You remembered your No. 2 pencil. The quiz is this: How often is “D: All of the Above” the correct answer?
My guess is in a world of conflicts, bias, and setbacks, your approach to an “All of the Above” answer comes with a little hesitancy. However, in the field of renewable energy sources, the answer may be more common than you think. There is no single “silver bullet” solution to our future energy needs.
The Texas Renewable Energy Industry Association is tackling today’s energy setbacks with tomorrow’s collaboration, bringing state and national leaders to San Antonio’s Omni Colonnade to discuss a diversified energy infrastructure at the Texas Renewables 2013 conference Nov. 11-13.
“All of the Above” – it’s a real possibility, and many national and state leaders in the renewable energy market are already thinking about it.
Keynote speaker Dr. Dan Arvizu, Director of the U.S. Department of Energy’s National Renewable Energy Laboratory (NREL), sees a diversified, intelligent energy infrastructure in America’s future.
“NREL is leading the research that will take us to the next step in our energy future — finding ways to maximize using renewable resources like the sun and wind, while maintaining the reliability of today’s energy systems,” NREL Director Dan Arvizu said. “Systems research will provide the technology foundation for a more flexible and intelligent energy infrastructure that enables the United States to adopt new technologies that provide critical energy services through highly interconnected fuels, electricity, and thermal systems that are tailored to local and regional needs.”
This point of view is shared by CPS Energy CEO Doyle N. Beneby, the keynote luncheon speaker who will shed light on his “All of the Above” energy-generating portfolio that currently boasts 1059.1 MW of wind-generated and 44.8 MW of solar-generated electricity in commercial operation.
The coupling of fossil fuels and renewable energy resources takes into account the future economics of all industries and the vast supply of natural gas, oil, wind, and solar Texas has in plenitude.
“Going forward, Texas will reap huge economic and environmental benefits as the market learns how natural gas and renewables complement each other,” said former Texas Sen. Kip Averitt, chairman of the Texas Clean Energy Coalition.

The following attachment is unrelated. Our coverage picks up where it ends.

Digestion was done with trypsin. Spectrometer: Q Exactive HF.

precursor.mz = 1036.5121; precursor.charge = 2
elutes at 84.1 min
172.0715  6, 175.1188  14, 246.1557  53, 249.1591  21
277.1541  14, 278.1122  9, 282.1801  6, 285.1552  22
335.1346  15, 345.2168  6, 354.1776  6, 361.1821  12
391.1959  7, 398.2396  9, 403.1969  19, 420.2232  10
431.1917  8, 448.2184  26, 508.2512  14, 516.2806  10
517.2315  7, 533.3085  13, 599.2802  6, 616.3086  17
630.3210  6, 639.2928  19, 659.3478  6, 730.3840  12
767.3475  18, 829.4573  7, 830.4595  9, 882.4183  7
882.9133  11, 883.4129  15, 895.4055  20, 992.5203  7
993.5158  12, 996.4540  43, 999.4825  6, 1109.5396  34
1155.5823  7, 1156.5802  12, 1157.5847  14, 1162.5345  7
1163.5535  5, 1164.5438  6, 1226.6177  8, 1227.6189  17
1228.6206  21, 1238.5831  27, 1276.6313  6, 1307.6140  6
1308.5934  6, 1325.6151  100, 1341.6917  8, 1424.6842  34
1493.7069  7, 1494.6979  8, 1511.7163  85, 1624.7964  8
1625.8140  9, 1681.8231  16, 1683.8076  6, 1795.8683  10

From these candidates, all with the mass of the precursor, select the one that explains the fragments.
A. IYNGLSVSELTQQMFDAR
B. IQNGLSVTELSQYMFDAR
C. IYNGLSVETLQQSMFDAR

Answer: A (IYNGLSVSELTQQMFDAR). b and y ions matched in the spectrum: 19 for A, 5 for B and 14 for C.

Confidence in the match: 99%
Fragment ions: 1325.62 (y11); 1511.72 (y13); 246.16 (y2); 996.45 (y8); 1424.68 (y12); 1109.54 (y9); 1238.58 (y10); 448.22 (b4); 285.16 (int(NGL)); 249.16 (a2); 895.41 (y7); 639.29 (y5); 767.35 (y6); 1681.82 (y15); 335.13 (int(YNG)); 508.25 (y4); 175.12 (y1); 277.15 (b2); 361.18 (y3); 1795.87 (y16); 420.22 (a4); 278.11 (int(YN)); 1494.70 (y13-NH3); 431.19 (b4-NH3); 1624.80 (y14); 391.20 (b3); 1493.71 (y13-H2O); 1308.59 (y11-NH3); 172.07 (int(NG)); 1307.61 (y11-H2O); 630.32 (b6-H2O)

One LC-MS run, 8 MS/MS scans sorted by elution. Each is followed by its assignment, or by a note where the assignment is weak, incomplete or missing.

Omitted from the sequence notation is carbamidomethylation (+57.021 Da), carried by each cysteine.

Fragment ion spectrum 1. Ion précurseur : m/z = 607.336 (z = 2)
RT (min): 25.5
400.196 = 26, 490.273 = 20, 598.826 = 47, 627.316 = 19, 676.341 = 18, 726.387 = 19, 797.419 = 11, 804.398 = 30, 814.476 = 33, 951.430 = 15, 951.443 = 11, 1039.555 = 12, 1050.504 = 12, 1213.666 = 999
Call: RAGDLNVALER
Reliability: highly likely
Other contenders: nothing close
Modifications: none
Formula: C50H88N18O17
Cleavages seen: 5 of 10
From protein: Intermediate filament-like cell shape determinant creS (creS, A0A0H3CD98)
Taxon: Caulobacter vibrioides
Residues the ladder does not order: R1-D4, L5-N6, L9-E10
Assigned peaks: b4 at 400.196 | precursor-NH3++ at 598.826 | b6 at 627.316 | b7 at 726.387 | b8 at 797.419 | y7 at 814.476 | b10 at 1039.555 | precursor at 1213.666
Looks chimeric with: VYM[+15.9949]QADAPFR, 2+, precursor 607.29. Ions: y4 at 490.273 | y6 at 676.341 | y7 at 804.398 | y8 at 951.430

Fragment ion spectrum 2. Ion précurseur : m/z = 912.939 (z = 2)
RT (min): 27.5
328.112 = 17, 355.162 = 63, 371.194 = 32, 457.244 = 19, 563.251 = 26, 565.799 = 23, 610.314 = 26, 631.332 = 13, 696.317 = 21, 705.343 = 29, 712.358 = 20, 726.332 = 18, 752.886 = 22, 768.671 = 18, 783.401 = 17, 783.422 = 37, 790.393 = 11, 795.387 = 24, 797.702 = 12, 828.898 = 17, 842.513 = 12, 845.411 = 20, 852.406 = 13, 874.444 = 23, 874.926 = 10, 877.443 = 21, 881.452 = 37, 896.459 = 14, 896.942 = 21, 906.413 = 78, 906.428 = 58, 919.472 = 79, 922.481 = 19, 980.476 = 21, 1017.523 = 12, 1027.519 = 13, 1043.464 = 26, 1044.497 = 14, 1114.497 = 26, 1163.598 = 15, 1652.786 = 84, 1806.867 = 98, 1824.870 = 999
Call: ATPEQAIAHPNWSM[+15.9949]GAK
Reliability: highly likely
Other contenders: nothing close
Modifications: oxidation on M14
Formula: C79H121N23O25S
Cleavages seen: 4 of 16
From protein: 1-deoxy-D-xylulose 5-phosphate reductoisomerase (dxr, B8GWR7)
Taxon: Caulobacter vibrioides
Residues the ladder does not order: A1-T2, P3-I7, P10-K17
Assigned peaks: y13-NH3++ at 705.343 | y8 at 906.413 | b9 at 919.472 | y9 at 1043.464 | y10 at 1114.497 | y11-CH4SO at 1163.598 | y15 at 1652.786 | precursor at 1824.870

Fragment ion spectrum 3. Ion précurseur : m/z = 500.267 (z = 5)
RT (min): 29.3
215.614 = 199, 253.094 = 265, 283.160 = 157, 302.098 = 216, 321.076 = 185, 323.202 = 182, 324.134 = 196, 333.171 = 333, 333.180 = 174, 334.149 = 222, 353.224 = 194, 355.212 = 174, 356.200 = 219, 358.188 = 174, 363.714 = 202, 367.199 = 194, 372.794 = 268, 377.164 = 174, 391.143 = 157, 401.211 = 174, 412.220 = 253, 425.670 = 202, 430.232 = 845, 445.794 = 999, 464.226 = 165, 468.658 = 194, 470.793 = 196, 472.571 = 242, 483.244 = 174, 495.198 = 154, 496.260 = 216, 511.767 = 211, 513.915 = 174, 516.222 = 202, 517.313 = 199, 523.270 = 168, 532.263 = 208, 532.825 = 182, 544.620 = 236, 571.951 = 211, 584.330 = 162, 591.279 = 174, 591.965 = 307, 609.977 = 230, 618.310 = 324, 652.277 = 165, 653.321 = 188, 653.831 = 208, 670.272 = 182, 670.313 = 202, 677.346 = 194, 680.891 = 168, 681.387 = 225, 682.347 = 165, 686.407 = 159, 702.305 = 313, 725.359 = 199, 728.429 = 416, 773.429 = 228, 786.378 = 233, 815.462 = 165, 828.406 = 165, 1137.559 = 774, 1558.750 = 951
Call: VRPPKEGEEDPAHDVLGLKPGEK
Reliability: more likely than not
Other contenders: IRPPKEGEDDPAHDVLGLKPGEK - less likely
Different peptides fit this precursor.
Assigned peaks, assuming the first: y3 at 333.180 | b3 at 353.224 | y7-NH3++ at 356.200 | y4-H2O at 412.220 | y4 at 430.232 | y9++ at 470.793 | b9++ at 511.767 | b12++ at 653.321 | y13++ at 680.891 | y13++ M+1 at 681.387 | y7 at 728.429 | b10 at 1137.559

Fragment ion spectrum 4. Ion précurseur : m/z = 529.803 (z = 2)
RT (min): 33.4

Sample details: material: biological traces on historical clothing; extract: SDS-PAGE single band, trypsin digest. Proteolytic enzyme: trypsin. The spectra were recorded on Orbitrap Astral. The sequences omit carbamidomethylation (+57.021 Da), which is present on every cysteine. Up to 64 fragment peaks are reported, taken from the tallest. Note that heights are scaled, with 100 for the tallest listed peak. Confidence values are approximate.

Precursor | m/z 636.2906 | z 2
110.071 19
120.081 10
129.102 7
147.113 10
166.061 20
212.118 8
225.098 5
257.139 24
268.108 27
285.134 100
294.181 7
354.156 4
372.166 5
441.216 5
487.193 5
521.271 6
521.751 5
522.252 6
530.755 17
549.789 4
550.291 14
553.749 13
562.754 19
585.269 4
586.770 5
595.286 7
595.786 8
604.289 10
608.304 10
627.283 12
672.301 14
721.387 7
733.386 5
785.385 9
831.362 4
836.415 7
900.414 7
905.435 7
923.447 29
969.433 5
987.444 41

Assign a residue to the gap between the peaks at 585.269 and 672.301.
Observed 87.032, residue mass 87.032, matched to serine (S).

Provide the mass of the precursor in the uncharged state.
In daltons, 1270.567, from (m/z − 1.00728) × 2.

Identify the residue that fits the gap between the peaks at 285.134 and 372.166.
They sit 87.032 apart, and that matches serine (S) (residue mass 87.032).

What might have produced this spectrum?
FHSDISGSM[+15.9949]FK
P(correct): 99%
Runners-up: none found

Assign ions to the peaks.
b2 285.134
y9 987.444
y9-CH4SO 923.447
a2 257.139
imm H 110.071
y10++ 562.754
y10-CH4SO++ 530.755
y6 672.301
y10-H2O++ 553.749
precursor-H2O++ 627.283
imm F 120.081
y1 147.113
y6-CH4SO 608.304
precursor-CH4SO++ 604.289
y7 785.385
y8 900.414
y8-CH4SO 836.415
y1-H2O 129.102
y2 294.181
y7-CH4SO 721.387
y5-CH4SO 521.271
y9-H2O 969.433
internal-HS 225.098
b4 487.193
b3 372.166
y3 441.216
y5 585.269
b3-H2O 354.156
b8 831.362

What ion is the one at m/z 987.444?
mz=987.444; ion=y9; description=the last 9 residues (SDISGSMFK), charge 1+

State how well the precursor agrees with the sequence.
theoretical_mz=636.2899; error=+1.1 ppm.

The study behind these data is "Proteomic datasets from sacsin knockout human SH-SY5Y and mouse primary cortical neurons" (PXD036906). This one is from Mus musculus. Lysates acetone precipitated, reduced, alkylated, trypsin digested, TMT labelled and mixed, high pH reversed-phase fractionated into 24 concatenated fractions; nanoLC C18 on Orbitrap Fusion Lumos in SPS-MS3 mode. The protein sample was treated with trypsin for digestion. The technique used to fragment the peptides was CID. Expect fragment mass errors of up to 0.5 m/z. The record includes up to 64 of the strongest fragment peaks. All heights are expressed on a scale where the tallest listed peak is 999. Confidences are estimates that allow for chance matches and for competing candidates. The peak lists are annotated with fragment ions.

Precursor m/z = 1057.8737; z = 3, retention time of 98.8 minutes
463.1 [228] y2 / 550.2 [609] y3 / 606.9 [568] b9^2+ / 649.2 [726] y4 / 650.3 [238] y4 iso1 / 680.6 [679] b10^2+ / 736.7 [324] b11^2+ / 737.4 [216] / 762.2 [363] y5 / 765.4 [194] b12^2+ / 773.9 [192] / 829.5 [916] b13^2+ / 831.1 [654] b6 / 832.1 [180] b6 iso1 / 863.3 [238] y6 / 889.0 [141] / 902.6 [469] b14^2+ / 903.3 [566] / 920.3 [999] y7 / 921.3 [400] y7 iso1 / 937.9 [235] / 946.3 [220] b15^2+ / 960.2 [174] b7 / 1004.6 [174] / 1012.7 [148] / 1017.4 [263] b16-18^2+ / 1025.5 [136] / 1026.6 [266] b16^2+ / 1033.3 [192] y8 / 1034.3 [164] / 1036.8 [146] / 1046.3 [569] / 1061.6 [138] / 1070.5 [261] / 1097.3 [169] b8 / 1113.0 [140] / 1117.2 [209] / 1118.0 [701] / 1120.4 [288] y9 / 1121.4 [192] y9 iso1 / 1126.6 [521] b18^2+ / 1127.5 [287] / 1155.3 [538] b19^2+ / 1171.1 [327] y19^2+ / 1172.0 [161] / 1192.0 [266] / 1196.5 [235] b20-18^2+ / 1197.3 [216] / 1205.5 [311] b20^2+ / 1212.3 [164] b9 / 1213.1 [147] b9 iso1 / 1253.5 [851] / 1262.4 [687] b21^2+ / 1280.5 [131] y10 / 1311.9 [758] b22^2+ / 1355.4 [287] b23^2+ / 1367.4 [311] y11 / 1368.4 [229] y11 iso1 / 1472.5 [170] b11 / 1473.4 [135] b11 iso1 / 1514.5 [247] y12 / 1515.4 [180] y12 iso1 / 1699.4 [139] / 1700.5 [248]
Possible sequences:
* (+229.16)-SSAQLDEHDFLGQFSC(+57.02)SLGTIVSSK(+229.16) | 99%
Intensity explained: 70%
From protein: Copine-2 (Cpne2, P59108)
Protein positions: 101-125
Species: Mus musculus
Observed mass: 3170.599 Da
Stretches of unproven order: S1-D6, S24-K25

The ideas and collaborations are out there. Newly designed water infrastructures could have the dual purpose of producing hydrothermal power; researchers are debating the geothermal power possibilities in Eagle Ford Shale fracking development; and nightly wind power production could power brackish water treatment centers.
The conference is for anyone interested in exploring San Antonio’s role in the new energy economy, and offers multiple networking opportunities for attendees to discuss future collaborations. Among the speakers on the schedule:
Dr. Dan Arvizu, Director, National Renewable Energy Laboratory
Doyle N. Beneby, President and CEO, CPS Energy
Kipp Averitt, former State Senator, Chairman, Texas Clean Energy Coalition
Dan Reicher, Executive Director, Steyer-Taylor Center for Energy Policy and Finance, Stanford
Phil D. Hardberger, Former Mayor San Antonio
Dr. Jurgen Weiss, Principal, The Brattle Group
Brigadier General Robert D. Labrutta, Joint Base San Antonio
Doug Arent, Joint Institute for Strategic Energy Analysis, a coalition of five universities, including MIT and Stanford
Tony Dorazio, Chief Executive Officer, OCI Solar
Dub Taylor, Director, State Energy Conservation Office
For full speaker listings, visit texasrenewables.org.
“All of the Above” – it’s here, at the Texas Renewable 2013 conference.
Capri Schafner is a San Antonio native and proud Aggie. She works for theTexas Sustainable Energy Research Institute and is learning with her community about renewable energy, energy efficiency, and environmental change. When she isn’t working with college students, she trains for upcoming races and completed her first half marathon this year.